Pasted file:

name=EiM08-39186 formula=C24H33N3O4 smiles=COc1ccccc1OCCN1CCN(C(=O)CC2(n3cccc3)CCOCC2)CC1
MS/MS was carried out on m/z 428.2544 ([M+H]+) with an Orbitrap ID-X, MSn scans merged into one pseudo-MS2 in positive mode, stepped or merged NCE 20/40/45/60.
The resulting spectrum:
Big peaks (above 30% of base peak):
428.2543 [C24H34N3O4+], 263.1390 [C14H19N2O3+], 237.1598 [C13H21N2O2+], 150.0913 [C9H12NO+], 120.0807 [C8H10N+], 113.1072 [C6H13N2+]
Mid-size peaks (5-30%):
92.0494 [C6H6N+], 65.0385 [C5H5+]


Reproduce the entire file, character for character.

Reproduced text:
name=EiM08-39186 formula=C24H33N3O4 smiles=COc1ccccc1OCCN1CCN(C(=O)CC2(n3cccc3)CCOCC2)CC1
MS/MS was carried out on m/z 428.2544 ([M+H]+) with an Orbitrap ID-X, MSn scans merged into one pseudo-MS2 in positive mode, stepped or merged NCE 20/40/45/60.
The resulting spectrum:
Big peaks (above 30% of base peak):
428.2543 [C24H34N3O4+], 263.1390 [C14H19N2O3+], 237.1598 [C13H21N2O2+], 150.0913 [C9H12NO+], 120.0807 [C8H10N+], 113.1072 [C6H13N2+]
Mid-size peaks (5-30%):
92.0494 [C6H6N+], 65.0385 [C5H5+]